Unexpected cases of sporadic CJD in patients with bleeding disorders reported

Investigators have reported diagnoses of sporadic Creutzfeldt-Jakob disease (sCJD) in two patients with bleeding disorders in the United Kingdom who died in 2014. The WFH has been monitoring the risk associated with a different form of CJD, variant Creutzfeldt-Jakob disease (vCJD), and plasma-derived medicinal products since the vCJD outbreak in the U.K. began two decades ago. This new report of sCJD in the users of plasma products is unexpected and may be the result of increased surveillance of all prion diseases combined with the higher incidence of sCJD in general. Sporadic CJD affects one to two people million per year in the general population. So these two cases may not have been caused by exposure to plasma-derived medicinal products such as clotting factor concentrates.

The authors of the new report state, “The balance of evidence indicates that, if sCJD is transmitted by blood transfusion, it must be a rare event, if it happens at all, and transfusion transmission is probably not the explanation for the two cases we describe.” Furthermore a recent study conducted by the Centers for Disease Control and Prevention and American Red Cross looked back for over 21 years on the risk of transfusion-transmitted CJD and no apparent transmissions were observed. The authors of that study concluded there is no evidence from their data and other epidemiologic studies that CJD is transmissible by transfusion.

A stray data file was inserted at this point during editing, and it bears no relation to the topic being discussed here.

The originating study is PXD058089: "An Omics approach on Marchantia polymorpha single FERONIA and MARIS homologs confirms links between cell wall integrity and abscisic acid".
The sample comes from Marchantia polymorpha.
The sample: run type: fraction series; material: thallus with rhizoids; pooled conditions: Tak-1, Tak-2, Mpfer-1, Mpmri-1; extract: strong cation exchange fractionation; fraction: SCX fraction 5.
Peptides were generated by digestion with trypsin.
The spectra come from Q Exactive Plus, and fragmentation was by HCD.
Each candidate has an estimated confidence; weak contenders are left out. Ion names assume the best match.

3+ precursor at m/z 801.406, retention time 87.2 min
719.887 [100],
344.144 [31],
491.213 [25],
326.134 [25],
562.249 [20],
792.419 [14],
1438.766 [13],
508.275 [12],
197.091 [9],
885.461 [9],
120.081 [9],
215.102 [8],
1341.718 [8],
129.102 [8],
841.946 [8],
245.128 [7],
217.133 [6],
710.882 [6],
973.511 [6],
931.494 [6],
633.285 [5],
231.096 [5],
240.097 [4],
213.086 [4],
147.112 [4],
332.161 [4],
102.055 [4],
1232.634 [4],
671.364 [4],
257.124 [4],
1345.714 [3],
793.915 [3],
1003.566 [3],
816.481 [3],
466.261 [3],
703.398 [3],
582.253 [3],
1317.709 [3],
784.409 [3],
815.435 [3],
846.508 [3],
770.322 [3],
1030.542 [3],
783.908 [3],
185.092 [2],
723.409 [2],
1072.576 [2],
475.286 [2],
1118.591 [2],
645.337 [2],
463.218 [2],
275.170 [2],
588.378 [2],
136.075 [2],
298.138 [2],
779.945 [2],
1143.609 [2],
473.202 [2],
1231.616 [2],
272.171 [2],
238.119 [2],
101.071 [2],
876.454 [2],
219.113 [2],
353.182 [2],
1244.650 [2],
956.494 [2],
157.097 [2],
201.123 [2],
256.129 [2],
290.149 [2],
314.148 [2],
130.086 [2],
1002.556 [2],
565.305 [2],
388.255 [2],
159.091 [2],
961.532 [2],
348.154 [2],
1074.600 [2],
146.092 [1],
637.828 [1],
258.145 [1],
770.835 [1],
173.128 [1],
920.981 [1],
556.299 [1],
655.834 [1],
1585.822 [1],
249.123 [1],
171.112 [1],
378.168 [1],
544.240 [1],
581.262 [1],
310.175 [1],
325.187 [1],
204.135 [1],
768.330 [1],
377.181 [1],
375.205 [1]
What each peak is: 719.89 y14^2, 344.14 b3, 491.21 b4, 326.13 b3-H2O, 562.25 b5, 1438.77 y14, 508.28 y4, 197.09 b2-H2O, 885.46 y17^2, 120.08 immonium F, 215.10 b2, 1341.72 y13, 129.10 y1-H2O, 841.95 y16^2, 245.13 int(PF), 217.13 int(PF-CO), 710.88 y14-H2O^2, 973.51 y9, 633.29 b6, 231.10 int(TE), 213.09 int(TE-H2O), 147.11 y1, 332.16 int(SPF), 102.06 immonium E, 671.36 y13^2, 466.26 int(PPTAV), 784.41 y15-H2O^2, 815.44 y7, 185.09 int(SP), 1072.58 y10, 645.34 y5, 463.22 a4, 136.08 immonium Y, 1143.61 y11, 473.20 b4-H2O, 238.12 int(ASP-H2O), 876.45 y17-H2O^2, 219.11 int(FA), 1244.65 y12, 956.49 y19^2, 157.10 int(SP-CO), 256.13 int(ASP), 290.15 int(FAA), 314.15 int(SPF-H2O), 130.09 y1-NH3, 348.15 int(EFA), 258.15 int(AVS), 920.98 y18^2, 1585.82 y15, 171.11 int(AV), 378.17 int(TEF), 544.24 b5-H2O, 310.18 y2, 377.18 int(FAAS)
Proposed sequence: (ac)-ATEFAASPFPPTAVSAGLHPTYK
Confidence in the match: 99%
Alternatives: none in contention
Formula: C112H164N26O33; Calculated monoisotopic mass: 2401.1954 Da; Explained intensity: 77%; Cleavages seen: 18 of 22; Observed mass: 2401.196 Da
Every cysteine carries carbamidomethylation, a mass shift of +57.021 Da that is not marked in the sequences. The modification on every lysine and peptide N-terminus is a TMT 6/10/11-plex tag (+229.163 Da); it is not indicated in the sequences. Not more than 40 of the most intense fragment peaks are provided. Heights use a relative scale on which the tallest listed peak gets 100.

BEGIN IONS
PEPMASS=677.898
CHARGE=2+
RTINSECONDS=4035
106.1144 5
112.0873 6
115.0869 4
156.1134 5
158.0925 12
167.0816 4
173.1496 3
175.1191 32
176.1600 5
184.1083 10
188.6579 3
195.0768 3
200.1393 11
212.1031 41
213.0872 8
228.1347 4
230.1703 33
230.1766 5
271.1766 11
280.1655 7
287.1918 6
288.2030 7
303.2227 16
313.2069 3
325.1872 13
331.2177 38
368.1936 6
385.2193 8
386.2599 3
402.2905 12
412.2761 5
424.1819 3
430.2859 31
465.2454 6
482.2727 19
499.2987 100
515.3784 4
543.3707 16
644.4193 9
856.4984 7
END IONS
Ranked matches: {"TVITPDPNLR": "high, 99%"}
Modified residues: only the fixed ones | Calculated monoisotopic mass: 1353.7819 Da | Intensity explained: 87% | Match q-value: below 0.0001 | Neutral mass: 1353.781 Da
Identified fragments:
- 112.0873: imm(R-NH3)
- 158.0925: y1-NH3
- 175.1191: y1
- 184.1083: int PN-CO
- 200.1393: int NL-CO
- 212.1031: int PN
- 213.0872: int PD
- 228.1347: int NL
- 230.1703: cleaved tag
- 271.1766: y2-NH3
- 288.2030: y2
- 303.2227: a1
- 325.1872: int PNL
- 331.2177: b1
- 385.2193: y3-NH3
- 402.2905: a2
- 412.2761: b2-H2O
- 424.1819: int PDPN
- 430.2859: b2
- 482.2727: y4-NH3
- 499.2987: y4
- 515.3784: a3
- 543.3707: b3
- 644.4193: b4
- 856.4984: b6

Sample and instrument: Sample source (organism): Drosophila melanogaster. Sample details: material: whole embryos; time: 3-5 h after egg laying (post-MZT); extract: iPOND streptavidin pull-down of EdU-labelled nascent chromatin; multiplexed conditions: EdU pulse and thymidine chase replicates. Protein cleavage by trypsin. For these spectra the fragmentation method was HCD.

The two sCJD patients were treated with different clotting factor products for their bleeding disorders. The first patient had von Willebrand disease and she had been treated with both plasma-derived and recombinant factor VIII, while the second patient had hemophilia B and had received plasma-derived and recombinant factor IX. She had also been treated with 6 units of fresh frozen plasma. This suggests no link product-related link between these two cases.

CJD is a rare progressive neurological disorder caused by defective prions in the brain. Prions are proteins found in all our bodies but they cause disease when they become misfolded. sCJD is believed to be a spontaneous disorder which occurs with equal frequency all over the world.

vCJD is an acquired disorder that is most likely caused by the consumption of meat or meat products contaminated with the bovine spongiform encephalopathy agent. Most cases of vCJD have occurred in the United Kingdom and three have been identified as cases of secondary transmission caused by the transfusion of non-leukodepleted red blood cell components from blood donors who were later diagnosed with vCJD. In one case reported in 2009, a patient with hemophilia who died of other causes was found to have been infected, most likely by treatment products manufactured in the U.K. before the outbreak was detected.

To read the synopsis of this report, click here.

For the CDC ARC report, click here.

The WFH will continue to monitor this development.